Google Wants Your TV

That set-top box from Google (Nasdaq: GOOG  ) is getting closer to your living room.

The New York Times is reporting that Google has teamed up with an all-star constellation that includes Sony (NYSE: SNE  ) , Intel (Nasdaq: INTC  ) , and Logitech (Nasdaq: LOGI  ) to bring a fully Web-enabled and Android-powered box to consumers. The newspaper's anonymous sources claim that this project has been brewing "for several months," and that this is the technology that DISH Network (Nasdaq: DISH  ) is helping Google test right now.

"The partners envision technology that will make it as easy for TV users to navigate Web applications, like the Twitter social network and the Picasa photo site, as it is to change the channel," the article says. The platform can be worked into set-top boxes or directly into TV sets, and Logitech's custom remote control will probably include a full QWERTY keyboard for seamless searching and browsing. I would also expect that gadget to work like a Nintendo (OTC BB: NTDOY.PK) Wii controller, which lets you navigate on-screen environments by pointing the remote at the screen.

This four-way partnership breaks new ground in many ways. Sony hopes to steal a march on its rivals in consumer electronics by being first to market with hyper-connected media players and TV sets -- though heavyweight rivals like Motorola (NYSE: MOT  ) , Toshiba, and Samsung are part of Android's Open Handset Alliance and could be working on their own Android applications for the living room as we speak. Intel hopes to push its Atom chips into new markets, and Logitech is simply firing slapshots from its wheelhouse at the blue line, doing what the company already does best.

Google has a two-pronged objective: Expand Web surfing into the living room with the commensurate extra ad clicks, and provide a natural platform on which to build a mechanism that serves personalized TV ads based on your browsing history. Some might call that an evil invasion of your privacy, but I call it smart business and the obvious way forward for Google and for an advertising industry that seems short on real innovation.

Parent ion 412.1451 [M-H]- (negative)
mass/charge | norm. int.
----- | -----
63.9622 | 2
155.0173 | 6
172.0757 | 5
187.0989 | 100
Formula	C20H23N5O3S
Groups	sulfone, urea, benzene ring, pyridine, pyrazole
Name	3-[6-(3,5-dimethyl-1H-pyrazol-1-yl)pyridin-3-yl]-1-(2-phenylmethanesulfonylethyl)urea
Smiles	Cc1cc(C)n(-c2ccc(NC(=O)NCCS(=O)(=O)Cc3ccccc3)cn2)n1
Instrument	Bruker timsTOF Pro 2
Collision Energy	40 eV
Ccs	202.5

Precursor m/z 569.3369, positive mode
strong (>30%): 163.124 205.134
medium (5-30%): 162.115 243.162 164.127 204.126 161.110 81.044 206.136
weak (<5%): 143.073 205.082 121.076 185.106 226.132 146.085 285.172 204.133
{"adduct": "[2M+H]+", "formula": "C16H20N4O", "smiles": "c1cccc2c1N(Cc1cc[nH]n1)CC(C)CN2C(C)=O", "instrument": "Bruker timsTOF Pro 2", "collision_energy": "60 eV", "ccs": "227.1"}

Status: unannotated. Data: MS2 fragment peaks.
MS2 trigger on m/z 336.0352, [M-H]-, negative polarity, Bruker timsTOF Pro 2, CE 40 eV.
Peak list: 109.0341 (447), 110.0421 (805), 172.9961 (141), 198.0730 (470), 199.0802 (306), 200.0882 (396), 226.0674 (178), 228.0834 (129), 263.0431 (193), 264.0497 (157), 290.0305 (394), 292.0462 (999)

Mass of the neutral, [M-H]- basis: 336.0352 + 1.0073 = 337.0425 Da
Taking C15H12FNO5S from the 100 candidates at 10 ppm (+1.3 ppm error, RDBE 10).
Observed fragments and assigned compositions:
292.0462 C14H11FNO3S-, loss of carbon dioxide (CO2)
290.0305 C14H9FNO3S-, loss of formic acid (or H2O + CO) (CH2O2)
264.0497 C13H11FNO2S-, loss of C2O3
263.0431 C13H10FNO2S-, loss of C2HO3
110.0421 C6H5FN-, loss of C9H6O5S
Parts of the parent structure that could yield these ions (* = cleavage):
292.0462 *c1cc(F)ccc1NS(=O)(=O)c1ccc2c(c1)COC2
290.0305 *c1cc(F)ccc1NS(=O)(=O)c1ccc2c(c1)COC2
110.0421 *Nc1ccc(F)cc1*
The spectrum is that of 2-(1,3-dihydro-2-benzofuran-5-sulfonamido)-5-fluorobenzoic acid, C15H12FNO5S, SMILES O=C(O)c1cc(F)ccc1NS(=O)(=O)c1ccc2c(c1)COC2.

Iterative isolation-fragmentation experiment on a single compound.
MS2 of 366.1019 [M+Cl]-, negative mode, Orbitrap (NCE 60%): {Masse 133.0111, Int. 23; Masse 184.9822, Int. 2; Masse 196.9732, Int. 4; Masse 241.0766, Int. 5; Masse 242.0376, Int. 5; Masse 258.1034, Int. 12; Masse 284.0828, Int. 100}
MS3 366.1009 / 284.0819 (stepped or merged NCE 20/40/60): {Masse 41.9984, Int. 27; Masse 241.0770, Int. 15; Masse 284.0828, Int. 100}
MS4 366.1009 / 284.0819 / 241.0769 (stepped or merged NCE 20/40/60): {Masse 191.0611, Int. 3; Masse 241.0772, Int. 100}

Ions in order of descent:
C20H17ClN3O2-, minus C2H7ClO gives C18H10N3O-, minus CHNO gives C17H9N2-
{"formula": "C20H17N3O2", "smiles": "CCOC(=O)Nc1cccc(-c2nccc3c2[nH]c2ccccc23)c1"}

So there you have it, folks: A Google TV box or Google-powered TV set is coming to a Best Buy (NYSE: BBY  ) near you. We don't know exactly when, though the Times believes that "products based on the [Android TV] software could appear as soon as this summer."

We're standing at a cusp of a new era in entertainment and information history. Will the sea change be good or bad for consumers and investors? Discuss in the comments below.

Fool contributor Anders Bylund owns shares in Google, but he holds no other position in any of the companies discussed here. Best Buy and Intel are Motley Fool Inside Value recommendations. Google is a Motley Fool Rule Breakers selection. Best Buy is a Motley Fool Stock Advisor pick. Logitech is a Motley Fool Hidden Gems recommendation. The Fool has created a covered strangle position on Intel. Motley Fool Options has recommended a buy calls position on Intel. Motley Fool Options has recommended a write covered calls position on Logitech. The Fool owns shares of Best Buy and Logitech International SA. Try any of our Foolish newsletters today, free for 30 days. You can check out Anders' holdings and a concise bio if you like, and The Motley Fool is investors writing for investors.